Risk and protective factors for whoonga use among adolescents in South Africa

Teresa DeAtley, Catherine Mathews, Dan J. Stein, David Grelotti, Larry K. Brown, Danielle Giovenco, Millicent Atujuna, William Beardslee, Caroline Kuo

Research output: Contribution to journalComment/debate

3 Scopus citations


Background: Antiretroviral therapy (ART) is publicly available in South Africa in response to the urgent need to address HIV and AIDS. Off-label use of ARV medication alone or in combination with other substances is known as “whoonga” and “nyaope” in South Africa. Diversion of ARVs for whoonga use is not well understood, especially among adolescents. This secondary analysis explores risk and protective factors for adolescent whoonga use in a community-based HIV endemic setting. Methods: Data on whoonga use were derived from a baseline survey of N = 200 adolescents recruited for participation in a randomized controlled trail to reduce adolescent HIV risk behaviors and depression. Risk and protective factors for adolescent whoonga use were explored using an ecological systems framework using one-way ANOVAs, chi-squared tests and hierarchical regression. Results: Individual level factors increased the odds of whoonga use or known use such as child age OR:1.22 (95% CI, 1.03–1.43), hazardous drug use OR:1.62 (95% CI, 1.02–2.59), and hazardous alcohol OR:1.80 (95% CI, 1.05–3.09). Food insecurity appears to have a slightly protective effect on the odds of whoonga use or reports of use among people adolescents knew OR:0.649 (95% CI, 0.541–0.779). Conclusions: Larger epidemiological studies should expand the surveillance of hazardous alcohol use and illicit drug use, specifically for recreational use of prescription medication. Granular data is warranted to characterize the patters of use, especially among highly vulnerable populations. Future surveillance studies that explore these multi-level relationships are warranted to further understand this phenomenon among teens in South Africa.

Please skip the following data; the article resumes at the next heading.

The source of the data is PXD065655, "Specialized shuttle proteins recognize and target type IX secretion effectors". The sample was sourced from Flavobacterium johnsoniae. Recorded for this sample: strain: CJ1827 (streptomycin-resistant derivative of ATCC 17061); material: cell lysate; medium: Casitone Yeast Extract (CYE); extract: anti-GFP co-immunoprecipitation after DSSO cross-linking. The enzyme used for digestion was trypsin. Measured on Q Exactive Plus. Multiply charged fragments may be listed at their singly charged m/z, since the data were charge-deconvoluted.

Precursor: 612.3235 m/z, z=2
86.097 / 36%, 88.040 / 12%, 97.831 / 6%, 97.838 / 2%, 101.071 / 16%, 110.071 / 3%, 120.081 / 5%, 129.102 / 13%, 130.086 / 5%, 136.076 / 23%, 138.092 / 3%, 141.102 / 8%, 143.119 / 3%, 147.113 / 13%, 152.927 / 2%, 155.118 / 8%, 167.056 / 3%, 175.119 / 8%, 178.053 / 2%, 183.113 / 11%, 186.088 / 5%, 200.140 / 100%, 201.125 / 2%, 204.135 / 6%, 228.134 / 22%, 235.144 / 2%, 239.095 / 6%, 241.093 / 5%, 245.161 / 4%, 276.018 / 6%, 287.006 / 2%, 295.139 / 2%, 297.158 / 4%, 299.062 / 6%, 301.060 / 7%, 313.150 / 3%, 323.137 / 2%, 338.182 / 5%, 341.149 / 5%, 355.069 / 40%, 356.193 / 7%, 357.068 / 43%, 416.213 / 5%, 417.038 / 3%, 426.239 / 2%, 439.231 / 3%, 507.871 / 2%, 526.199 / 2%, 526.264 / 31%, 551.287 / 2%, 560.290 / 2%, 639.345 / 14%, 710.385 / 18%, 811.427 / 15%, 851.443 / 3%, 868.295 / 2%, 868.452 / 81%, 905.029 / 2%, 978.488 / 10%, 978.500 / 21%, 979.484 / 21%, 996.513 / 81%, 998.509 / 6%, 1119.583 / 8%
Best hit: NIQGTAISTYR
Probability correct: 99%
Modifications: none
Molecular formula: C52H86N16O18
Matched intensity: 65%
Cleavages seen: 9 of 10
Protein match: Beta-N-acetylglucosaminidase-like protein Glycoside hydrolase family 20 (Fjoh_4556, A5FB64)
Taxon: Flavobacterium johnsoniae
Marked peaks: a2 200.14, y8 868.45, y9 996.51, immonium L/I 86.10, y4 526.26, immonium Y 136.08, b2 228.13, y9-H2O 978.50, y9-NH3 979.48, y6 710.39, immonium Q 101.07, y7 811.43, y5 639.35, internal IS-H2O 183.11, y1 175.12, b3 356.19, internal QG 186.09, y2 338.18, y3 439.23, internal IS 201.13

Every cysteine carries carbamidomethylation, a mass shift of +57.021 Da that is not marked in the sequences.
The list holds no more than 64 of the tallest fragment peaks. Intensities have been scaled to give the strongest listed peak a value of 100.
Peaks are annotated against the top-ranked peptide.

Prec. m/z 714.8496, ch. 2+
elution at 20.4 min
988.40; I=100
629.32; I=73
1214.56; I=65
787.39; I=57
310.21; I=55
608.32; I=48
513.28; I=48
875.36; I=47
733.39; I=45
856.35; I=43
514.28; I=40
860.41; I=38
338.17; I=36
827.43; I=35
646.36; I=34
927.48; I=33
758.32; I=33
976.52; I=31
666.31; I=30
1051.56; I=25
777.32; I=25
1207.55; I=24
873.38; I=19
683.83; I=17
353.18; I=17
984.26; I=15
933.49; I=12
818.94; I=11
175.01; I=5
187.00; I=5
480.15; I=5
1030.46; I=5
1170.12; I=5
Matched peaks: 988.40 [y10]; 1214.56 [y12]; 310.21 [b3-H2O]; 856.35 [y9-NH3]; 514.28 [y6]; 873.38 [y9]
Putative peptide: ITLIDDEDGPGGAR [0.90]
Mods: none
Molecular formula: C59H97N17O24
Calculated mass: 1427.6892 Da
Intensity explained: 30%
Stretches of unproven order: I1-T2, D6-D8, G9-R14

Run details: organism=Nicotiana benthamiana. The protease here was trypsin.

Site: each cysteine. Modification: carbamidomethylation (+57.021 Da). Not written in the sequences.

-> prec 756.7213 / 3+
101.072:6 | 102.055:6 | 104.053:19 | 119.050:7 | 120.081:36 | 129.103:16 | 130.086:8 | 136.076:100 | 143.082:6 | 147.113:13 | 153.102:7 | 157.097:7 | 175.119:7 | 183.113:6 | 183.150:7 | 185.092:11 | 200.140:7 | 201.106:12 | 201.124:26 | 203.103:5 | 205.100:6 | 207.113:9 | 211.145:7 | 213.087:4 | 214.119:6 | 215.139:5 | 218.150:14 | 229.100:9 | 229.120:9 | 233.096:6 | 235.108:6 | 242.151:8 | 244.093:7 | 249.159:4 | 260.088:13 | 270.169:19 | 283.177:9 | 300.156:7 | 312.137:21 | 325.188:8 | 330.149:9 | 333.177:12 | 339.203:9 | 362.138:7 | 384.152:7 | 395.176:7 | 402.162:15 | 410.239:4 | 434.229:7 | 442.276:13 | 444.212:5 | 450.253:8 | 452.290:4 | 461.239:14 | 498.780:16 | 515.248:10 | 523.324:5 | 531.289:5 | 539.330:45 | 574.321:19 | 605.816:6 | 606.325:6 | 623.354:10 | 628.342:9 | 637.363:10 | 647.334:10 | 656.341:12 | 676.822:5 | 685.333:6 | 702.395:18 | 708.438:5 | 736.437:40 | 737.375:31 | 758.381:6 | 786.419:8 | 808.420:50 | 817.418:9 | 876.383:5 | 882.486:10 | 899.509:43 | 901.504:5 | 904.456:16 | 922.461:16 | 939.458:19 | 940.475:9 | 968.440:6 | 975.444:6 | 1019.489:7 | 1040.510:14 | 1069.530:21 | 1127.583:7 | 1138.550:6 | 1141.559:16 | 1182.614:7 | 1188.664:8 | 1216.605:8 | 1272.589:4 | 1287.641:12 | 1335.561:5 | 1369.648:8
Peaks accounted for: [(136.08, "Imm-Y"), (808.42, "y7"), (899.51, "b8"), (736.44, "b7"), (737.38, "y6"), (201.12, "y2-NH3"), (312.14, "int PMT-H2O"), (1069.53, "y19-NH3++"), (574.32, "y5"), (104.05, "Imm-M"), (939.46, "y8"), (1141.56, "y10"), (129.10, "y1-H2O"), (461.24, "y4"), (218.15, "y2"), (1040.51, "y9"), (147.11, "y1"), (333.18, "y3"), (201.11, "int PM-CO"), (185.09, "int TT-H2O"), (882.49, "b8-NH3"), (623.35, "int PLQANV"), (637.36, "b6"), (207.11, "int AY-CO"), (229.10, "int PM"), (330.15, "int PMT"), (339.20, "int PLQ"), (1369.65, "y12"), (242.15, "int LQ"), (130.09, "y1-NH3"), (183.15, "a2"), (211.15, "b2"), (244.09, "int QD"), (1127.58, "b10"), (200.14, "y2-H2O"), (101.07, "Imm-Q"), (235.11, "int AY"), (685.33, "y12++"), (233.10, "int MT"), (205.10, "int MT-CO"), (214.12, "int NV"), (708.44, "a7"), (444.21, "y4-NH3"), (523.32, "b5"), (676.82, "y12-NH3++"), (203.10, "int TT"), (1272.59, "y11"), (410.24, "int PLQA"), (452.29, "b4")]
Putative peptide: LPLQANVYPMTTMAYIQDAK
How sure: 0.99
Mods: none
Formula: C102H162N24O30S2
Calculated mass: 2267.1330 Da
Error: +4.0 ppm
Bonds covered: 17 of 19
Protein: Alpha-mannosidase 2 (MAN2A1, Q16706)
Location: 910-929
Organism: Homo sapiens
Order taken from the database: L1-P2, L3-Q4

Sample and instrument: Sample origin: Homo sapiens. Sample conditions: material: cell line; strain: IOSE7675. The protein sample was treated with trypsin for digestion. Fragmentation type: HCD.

Original languageEnglish
Article number100277
JournalAddictive Behaviors Reports
StatePublished - Jun 2020
Externally publishedYes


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